Would it be possible to pick up a couple of pullets locally - through craigslist, maybe?

Goddert said...

The way I heard that saying (but not since I was young, and that's a lot of years ago) was: "A whistling woman and a crowing hen, of use to neither God nor men." No offence meant - in fact I think hearing someone whistle is such a pleasant sound - a sign of cheerful positiveness.

steak and eggs said...

What a bummer, that one of your pullets is a rooster. I have a friend that can tell a rooster from a pullet by the feathers. Roosters will have pointed ones and pullets will have round ones like a spoon. I have not been able to do this. Last year we got 14 RIR and I thought 2 were roosters. Yea! I was wrong. We had 2 rooster at the time.
I don't know how early you go to work, but the best way to catch him in the act is at daylight before you let them out. If not it won't be long before you will know. I can't remember if you can have roosters in your neighbor or not. If so you might keep him and raise some baby chick of you own.

eagergridlessbeaver said...

..we got our chickens as chicks...we had no idea about sexes but the lady assured us that of the 9 we got only 3 were roosters. As they got older we could not keep track of which ones crowed..in the end 7 of the 9 were roosters...not the results we were hoping for! good luck with your crowing hen!

Paula said...

Hi Rae- they were 9 weeks this past Monday, which means that I sure as hell better get the nest box put together soon.
I'm thinking along the lines that Marc did and figure I'll buy some $15 started pullets (at this point, I don't much care what breed they are so much as what sex they are) and be done with it. However, and it's a big however, if the started pullets are no longer available once the gender dilemma plays out, I may have to beg hens off you guys. So be buttering up LJ big time; if I have to throw a batch of fresh ground, whole wheat, homemade pretzels in there to sweeten the deal I will; I'm not making them- you nkow who is.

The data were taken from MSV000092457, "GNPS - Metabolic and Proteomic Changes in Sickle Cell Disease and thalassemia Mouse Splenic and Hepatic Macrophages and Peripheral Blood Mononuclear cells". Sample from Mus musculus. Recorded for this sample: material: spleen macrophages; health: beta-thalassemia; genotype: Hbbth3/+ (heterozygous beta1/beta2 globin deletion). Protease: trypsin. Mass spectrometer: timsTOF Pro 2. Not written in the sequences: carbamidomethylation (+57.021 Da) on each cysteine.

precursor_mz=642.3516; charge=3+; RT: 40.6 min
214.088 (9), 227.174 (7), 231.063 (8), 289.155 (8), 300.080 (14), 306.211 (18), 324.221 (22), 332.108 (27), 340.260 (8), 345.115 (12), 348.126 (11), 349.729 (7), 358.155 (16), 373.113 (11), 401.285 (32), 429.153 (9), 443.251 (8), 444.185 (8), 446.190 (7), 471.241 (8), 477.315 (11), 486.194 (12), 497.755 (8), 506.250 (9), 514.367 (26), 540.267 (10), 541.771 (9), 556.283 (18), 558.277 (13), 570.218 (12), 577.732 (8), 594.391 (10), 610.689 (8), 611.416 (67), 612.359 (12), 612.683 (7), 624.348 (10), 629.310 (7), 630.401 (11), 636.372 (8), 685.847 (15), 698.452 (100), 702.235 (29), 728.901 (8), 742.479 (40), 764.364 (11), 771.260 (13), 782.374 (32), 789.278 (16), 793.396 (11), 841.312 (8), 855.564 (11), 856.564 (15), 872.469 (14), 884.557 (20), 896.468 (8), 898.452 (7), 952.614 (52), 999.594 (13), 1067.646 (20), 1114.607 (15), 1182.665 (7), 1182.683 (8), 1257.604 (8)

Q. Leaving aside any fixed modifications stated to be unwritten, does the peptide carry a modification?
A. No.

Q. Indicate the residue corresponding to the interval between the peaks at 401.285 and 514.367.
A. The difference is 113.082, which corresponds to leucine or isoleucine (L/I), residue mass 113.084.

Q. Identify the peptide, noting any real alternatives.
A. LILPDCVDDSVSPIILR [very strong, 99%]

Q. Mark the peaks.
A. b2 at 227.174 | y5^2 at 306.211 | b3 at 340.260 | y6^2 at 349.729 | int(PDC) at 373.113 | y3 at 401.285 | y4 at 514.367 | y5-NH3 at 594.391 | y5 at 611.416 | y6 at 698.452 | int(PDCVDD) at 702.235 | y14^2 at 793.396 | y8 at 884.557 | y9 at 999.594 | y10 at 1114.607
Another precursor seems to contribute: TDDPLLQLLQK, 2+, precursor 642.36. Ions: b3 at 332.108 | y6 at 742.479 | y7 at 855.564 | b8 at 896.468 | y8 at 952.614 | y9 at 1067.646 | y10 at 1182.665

Paula said...

Hey Tamar- I have a few weeks yet until I know for sure what's what, and if I have a cockerel on my hands, I have an interesting post and a chicken dinner on my hands as well. But long story short, I'll see if started pullets are still available, and then try to beg a hen off a friend. That failing, we'll learn to live on two eggs a day and muddle along until next spring. I have to admit I'm liking the idea of either started pullets, OR sex-link chicks. I'm sooooo done with the emotional reason of buying the same chicken breed your mom had. I mean, jexus- would you still buy an oldsmobile just because that's what your dad bought? I buy for a living, for godsake; I know better!